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July 2005: This Month's Highlights
Psychiatric Services 2005; doi: 10.1176/appi.ps.56.7.785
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Most of the articles in this issue of Psychiatric Services are organized under the theme of mental health and the law, starting with two papers on assessment tools for persons who have been involved with the criminal justice system. John Monahan, Ph.D., and his coauthors describe their study of the validity of the multiple iterative classification tree model in distinguishing between patients with high and low risk of violence in the community after discharge from a psychiatric facility (page 810). And Henry J. Steadman, Ph.D., and associates report on a study they conducted to validate the Brief Jail Mental Health Screen—a revision of the Referral Decision Scale—in a large sample from four jails in Maryland and New York (page 816).

Also under the criminal justice theme are three articles on risk factors for incarceration and other adverse consequences among individuals with various substance use and mental disorders. Linda A. Teplin, Ph.D., and her colleagues determined the prevalence of 20 HIV-AIDS risk behaviors among juvenile detainees with and without mental disorders or substance use disorders (page 823). Dale E. McNiel, Ph.D., and coauthors assessed relationships between homelessness, mental illness, and incarceration in a large sample of inmates of the San Francisco County Jail system (page 840). Finally, Cameron D. Quanbeck, M.D., and associates studied the relationship between criminal arrest and gender, substance abuse disorder, and use of community mental health services among inmates in the Los Angeles County Jail who had a diagnosis of bipolar I disorder and a history of psychiatric hospitalization (page 847).

Continuing the criminal justice theme are three articles related to jail diversion. Roger A. Boothroyd, Ph.D., and his coauthors report on outcomes of 116 clients of a mental health court in Broward County, Florida, compared with 110 defendants from a regular magistrate court (page 829). Marcus T. Boccaccini, Ph.D., and colleagues examined rediversion patterns in two postbooking jail diversion programs in Florida to assess the extent to which the programs served repeat clients (page 835). Finally, Heidi A. Herinckx, M.A., and her coauthors present the results of their study of rearrest and linkage to mental health services in a sample of 368 misdemeanants with severe and persistent mental illness who were served by the mental health court in Clark County, Washington (page 853).

Wrapping up the law-related theme are an article and several smaller pieces on mandated treatment. In their article on page 858, Ralph A. Catalano, Ph.D., and colleagues describe how they tested the hypothesis that evaluations for involuntary psychiatric hospitalizations that were initiated by law enforcement personnel in Florida increased in the weeks after September 11, 2001. In a brief report on page 863, David A. Pollack, M.D., and his coauthors present outcomes of patients in a low-intensity, short-duration involuntary outpatient commitment program. In another brief, Daniel Frank, M.D., F.R.C.P.C., and associates describe their study of psychotic patients' time until readmission to the hospital before and after receipt of a compulsory treatment order (page 867). And in the Law and Psychiatry column, Paul S. Appelbaum, M.D., discusses a recent report evaluating outcomes of patients treated under "Kendra's Law," New York State's five-year-old statute authorizing involuntary outpatient commitment (page 791).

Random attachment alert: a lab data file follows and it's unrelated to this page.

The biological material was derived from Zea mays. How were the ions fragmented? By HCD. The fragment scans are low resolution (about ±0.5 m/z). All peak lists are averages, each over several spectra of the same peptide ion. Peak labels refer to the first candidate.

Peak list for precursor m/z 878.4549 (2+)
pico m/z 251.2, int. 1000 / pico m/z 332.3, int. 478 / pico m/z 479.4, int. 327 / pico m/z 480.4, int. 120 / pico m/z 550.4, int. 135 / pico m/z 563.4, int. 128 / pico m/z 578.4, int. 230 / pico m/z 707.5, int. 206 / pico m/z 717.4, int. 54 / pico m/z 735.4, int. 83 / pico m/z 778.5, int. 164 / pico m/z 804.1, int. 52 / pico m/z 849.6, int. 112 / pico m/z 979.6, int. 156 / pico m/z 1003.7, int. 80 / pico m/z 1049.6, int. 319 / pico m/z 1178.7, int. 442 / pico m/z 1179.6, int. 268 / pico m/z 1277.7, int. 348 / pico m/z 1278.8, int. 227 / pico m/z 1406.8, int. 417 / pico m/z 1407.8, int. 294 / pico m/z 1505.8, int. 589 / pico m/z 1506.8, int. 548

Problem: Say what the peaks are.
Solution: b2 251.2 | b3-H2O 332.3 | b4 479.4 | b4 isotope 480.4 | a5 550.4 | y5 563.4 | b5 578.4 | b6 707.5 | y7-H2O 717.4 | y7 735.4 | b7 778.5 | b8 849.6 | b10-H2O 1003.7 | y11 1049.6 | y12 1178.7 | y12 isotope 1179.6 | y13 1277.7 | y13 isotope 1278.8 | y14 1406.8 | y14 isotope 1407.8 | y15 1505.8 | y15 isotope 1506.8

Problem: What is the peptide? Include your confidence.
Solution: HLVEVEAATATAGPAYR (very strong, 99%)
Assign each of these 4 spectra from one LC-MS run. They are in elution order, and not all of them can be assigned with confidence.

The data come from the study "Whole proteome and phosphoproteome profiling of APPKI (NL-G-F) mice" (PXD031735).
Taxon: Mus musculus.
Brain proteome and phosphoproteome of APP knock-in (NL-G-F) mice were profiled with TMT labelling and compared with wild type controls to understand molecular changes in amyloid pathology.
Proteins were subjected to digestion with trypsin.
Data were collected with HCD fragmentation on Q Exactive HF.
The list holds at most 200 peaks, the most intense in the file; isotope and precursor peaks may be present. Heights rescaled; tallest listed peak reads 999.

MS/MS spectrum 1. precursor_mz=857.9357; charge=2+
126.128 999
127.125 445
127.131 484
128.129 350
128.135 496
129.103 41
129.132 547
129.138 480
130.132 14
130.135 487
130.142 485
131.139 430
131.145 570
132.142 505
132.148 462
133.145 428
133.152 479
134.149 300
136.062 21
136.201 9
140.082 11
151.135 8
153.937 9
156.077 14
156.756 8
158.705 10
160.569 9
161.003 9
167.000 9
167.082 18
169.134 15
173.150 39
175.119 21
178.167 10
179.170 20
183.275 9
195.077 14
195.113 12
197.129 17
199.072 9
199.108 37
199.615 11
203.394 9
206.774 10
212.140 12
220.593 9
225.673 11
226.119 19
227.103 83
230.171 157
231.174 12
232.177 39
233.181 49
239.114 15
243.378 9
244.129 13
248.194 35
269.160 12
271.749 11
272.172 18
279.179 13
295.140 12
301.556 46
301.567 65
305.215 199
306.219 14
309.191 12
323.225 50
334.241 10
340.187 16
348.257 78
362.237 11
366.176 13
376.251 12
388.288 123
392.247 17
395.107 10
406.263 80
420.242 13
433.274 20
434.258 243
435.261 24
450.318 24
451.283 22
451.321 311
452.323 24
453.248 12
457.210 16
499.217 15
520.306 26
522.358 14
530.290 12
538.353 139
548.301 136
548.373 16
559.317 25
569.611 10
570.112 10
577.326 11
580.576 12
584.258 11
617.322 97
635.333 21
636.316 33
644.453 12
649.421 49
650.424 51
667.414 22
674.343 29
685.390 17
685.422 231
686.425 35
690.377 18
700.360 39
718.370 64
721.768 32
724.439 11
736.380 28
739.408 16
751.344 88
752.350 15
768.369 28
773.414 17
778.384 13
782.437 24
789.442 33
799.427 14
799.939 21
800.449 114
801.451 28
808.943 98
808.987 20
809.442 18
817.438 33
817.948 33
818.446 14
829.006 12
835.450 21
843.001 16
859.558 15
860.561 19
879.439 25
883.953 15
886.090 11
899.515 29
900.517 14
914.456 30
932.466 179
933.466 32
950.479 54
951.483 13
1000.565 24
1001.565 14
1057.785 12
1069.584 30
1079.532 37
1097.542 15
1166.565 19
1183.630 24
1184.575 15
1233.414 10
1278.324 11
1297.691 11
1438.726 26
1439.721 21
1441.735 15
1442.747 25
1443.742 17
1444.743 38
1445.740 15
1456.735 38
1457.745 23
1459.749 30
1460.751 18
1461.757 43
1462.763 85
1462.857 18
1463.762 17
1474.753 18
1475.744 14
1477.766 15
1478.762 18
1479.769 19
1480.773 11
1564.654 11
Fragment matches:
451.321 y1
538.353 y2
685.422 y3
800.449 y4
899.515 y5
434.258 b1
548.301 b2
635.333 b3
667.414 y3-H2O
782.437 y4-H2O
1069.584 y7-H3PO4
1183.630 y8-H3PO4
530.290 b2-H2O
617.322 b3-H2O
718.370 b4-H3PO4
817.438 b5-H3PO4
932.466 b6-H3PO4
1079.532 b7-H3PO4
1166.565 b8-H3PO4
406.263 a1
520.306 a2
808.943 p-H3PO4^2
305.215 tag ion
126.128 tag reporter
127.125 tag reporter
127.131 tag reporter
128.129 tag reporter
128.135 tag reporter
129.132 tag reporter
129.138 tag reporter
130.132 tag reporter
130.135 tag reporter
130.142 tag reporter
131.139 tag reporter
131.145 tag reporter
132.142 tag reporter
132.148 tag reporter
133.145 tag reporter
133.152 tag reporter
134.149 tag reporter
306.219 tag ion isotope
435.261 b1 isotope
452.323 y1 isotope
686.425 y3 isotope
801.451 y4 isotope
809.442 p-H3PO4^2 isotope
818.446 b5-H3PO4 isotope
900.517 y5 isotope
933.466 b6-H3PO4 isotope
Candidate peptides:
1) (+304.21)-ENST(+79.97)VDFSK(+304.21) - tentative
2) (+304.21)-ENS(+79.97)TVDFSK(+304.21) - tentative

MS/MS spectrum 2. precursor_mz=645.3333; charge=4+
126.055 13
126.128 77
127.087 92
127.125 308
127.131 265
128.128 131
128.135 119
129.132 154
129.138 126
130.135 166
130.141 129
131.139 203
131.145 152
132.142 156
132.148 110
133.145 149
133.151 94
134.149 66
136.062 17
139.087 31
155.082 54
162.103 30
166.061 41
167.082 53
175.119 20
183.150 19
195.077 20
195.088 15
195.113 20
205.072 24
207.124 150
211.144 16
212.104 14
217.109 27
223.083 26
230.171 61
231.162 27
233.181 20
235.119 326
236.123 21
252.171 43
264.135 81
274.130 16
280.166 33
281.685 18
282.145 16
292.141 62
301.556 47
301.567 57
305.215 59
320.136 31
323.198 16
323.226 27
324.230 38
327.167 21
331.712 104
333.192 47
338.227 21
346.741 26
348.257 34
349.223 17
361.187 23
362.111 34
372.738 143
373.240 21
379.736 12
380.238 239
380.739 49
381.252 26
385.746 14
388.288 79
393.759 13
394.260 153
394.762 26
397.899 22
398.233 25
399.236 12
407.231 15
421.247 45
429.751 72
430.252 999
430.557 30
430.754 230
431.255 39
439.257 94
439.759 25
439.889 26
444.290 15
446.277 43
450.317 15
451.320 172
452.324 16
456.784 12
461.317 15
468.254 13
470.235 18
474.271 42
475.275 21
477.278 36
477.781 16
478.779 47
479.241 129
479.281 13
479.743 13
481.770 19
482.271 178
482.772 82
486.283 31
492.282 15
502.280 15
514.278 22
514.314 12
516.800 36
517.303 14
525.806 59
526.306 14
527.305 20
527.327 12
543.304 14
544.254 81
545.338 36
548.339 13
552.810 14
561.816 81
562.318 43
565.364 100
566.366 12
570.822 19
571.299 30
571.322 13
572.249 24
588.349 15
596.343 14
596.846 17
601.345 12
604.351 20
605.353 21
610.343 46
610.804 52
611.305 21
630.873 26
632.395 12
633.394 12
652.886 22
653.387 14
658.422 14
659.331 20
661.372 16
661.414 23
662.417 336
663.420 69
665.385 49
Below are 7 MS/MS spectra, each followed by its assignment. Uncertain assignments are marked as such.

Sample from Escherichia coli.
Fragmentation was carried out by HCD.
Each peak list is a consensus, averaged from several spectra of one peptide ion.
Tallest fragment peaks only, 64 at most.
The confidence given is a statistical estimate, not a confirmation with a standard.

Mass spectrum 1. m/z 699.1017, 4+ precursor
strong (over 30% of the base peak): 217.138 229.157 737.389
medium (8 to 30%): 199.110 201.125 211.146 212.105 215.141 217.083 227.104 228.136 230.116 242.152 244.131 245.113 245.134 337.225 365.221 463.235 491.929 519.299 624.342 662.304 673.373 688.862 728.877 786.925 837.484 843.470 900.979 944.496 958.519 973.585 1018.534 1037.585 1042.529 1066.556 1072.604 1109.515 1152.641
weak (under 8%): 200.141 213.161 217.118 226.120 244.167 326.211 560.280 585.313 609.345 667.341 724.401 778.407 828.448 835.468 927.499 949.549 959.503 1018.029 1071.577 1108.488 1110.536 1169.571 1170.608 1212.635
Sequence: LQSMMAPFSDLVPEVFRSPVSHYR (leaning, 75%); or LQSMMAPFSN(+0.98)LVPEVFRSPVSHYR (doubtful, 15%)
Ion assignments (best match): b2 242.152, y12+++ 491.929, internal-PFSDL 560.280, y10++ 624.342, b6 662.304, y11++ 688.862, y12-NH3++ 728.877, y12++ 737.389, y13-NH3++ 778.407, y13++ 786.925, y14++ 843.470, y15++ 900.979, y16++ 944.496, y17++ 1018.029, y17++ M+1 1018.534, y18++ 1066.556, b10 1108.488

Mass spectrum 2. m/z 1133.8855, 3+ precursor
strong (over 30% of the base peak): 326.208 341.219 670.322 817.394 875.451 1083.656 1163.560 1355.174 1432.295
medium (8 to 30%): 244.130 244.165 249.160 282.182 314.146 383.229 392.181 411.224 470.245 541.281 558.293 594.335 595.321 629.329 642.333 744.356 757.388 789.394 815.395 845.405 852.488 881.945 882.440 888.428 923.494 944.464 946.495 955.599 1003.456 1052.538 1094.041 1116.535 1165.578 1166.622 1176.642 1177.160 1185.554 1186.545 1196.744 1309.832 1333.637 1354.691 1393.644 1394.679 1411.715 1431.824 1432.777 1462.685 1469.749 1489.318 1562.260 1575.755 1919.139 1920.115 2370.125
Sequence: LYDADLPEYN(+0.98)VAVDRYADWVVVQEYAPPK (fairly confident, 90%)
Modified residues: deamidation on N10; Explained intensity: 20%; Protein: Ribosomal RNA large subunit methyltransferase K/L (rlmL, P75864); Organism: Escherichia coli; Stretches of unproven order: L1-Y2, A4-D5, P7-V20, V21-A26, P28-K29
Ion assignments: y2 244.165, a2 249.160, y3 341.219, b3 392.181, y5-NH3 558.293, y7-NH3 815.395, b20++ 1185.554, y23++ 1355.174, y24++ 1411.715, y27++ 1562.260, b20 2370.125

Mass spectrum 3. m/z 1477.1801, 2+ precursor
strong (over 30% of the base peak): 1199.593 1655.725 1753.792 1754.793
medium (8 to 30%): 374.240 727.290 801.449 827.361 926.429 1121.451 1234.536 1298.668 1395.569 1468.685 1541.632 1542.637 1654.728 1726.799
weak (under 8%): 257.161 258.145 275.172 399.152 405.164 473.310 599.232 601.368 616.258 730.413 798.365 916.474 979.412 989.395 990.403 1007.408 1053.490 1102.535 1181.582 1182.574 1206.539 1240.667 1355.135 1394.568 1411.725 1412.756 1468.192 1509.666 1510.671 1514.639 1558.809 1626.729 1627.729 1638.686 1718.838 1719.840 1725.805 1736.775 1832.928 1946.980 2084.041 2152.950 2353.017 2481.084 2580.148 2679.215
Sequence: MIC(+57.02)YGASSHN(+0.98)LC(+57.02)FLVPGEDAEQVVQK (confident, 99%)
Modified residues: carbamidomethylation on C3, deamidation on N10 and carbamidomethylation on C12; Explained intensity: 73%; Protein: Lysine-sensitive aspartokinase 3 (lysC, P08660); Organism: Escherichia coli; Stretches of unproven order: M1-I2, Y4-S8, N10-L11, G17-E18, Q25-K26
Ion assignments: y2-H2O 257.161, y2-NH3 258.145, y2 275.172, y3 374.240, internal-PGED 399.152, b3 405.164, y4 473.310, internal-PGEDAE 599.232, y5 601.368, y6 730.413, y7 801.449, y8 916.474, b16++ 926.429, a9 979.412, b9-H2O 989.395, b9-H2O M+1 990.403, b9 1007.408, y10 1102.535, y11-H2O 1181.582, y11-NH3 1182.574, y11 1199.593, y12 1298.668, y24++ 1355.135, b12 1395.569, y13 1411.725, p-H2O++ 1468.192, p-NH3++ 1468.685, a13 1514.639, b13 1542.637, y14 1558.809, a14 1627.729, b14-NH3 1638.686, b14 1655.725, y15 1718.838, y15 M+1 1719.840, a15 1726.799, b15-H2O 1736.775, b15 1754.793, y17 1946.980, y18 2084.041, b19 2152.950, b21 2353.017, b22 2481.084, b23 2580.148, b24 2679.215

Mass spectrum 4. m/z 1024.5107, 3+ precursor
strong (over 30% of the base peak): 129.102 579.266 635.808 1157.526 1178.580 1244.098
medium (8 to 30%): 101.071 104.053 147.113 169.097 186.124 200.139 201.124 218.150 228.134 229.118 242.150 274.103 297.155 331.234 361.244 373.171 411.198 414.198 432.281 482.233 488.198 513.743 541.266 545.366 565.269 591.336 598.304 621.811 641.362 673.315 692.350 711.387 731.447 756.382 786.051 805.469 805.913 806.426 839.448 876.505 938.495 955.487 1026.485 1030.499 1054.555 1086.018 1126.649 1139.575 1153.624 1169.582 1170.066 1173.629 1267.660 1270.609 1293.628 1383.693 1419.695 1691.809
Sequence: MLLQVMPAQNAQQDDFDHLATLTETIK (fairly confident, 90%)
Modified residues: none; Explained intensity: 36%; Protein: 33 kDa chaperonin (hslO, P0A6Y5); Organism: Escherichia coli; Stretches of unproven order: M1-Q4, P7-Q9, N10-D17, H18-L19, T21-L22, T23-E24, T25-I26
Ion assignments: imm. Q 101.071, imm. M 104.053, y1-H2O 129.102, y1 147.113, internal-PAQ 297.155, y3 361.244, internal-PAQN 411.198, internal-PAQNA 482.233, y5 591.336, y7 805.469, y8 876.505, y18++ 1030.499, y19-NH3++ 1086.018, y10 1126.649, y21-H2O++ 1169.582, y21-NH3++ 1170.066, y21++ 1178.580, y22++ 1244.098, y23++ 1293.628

Although second-generation antipsychotics have been found to be as effective as first-generation agents in treating schizophrenia, evidence suggests that they are associated with side effects such as weight gain and increased risk of diabetes. However, little is known about how clinicians respond to new-onset diabetes among patients with schizophrenia. Douglas L. Leslie, Ph.D., and Robert A. Rosenheck, M.D., studied changes in antipsychotic pharmacotherapy and health care costs after a new diagnosis of diabetes in a large sample of veterans with schizophrenia. Their findings are reported on page 803.

• The Practical Geriatrics column explains how privatization of Medicare has further restricted Medicare's psychiatric coverage (page 795).

• Economic Grand Rounds asks how consumers would choose between expensive medications and a package of comparably priced psychosocial interventions (page 799).

• The author of Taking Issue ponders the future of Medicaid-funded mental health care (page 783).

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